Out of all the things trending around the world, I'm glad that self-growth is one of them. Maybe it's normal for young adults to think about what they really desire in life and if they're on the right path, or maybe sharing personal experiences has become more socially acceptable for the public to see, so everyone feels more comfortable. Regardless of trends, I am here for this party. I'm no Dumbledore of life, holding infinite wisdom of being conscious of thyself, but I've lived long enough to know what works and what doesn't for me to continue on my path of life.

1. Write Letters To Your Future Self

At the start of high school, you might of had to write a letter to yourself that you were to open at graduation. I remember reading what 14-year-old me wrote; that by the next year, I would have transferred high schools to be with my best friends and that I was the number one fan of Selena Gomez.

Two years ago, after a pretty hectic year of ups and downs, I decided to write my future self a letter, so that I could look back and see how much I've changed. In the letter, I described my current state of self and what was happening in my external environment. I also wrote down my hopes and wishes that I had for my future self.

When I looked back and read my letter one year later, I started crying out of pride because I had successfully overcame what was bothering me at the time. By the time you'll have to open and read your letter, whether that's one or five years later, you've mostly likely forgotten about it. Reminiscing over your past self always proves that whatever you're going through now will pass.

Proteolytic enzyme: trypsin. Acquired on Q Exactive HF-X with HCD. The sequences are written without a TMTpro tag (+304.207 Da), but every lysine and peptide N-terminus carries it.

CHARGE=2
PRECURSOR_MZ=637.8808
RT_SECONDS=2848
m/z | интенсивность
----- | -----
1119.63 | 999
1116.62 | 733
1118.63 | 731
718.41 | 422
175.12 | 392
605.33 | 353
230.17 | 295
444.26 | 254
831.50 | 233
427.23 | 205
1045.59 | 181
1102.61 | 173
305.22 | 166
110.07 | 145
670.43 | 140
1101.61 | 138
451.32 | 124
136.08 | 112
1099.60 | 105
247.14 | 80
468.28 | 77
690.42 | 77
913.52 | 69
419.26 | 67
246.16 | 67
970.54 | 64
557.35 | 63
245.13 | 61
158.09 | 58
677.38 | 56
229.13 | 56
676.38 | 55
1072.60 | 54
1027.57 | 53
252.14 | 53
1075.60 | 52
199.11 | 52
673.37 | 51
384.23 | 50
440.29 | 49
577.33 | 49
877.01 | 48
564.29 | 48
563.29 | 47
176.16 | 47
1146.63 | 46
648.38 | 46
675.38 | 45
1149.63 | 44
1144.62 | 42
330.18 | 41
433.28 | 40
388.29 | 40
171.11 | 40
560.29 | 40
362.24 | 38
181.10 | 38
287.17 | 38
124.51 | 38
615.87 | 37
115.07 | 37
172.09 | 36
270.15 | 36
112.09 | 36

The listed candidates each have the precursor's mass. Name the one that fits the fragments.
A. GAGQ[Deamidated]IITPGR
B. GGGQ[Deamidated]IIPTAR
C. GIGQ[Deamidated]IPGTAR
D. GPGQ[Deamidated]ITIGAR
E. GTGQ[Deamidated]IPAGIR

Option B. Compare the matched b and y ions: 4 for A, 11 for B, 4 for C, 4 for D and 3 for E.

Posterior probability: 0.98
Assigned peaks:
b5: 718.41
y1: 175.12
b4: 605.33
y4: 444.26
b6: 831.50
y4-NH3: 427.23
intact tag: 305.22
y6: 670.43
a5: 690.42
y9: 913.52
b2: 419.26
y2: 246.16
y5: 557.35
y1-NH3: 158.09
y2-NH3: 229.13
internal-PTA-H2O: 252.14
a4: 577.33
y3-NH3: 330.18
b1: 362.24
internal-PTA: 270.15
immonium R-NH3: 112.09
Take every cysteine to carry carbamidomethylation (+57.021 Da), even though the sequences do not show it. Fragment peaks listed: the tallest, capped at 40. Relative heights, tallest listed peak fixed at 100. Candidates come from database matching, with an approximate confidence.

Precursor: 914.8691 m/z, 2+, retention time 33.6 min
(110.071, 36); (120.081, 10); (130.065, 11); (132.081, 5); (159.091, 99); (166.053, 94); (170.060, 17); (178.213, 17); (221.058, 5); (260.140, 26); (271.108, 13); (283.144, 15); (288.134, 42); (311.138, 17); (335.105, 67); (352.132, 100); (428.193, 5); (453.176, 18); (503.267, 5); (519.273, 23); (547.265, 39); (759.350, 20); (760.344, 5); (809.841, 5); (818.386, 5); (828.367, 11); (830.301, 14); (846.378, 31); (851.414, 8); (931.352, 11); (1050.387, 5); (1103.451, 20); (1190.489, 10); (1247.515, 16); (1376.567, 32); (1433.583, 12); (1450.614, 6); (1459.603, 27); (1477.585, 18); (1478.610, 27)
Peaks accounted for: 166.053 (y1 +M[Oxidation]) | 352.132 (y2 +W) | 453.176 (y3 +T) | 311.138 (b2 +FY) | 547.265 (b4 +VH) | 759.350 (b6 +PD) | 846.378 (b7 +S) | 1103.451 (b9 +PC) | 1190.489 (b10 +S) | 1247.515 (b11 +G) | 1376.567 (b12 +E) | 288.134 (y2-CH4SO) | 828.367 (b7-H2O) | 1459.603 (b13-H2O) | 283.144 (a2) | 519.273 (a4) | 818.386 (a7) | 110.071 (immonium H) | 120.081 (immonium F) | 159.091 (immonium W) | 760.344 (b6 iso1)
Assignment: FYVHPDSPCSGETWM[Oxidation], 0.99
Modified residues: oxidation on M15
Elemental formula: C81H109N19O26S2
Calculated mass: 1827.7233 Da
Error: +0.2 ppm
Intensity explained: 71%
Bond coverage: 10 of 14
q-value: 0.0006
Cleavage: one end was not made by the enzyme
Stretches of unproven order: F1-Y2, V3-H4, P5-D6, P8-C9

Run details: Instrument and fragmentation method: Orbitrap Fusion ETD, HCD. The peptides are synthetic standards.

2. Take A Damn Break & Practice Mindfulness

Admiring the Konigssee photo by Simon Migaj (@simonmigaj) on Unsplash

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When you're growing up from being a teenager into a young adult, it's so easy to fall into the anxious box of thinking too much about your future and/or the past. You're either remembering when you had less responsibilities and more time to yourself or stressing out about finding a job, moving out, and even thinking as far as starting a family. It isn't healthy to have your mind spread out everywhere except for the time which matters the most -- the present moment.

Personally, I've grown to become an impulsive person with a "GO GO GO" mindset, and it wasn't until a semester I was trampled with school, work, and clubs, that I felt so overworked and broke down. Even though I saw the benefits of everything I was participating in, inside, I was really tired and I just wanted to hibernate from life. 

If you're anything like me, sometimes the hardest thing to do is to let go of the reins and take it slow. You only live once, you never know when you're going to go, but the long-term effects of not giving yourself enough time to breath is not worth taking every opportunity you think you can handle. 

3. Make Time For Your Old And New Hobbies

When we reach a certain age, some of us think that we've learnt everything about ourselves, including what we like and don't like, and what we're good at and what we're not. Just because you didn't start singing at a young age doesn't mean that you can't when you're older, and just because you stopped playing sports in high school doesn't mean it isn't too late to play once again.

When I was younger, I used to manage my own mini businesses, through creating jewellery and drawings, and selling my creations for a few cents to my family members. I also used to dance three times a week from when I was little to the middle of high school. As I got older, it seemed like I no longer had time for what I loved to do. If there's one piece of adult advice that was always given to me that I finally understand and support, it's this: "When you aren't given time, you make time."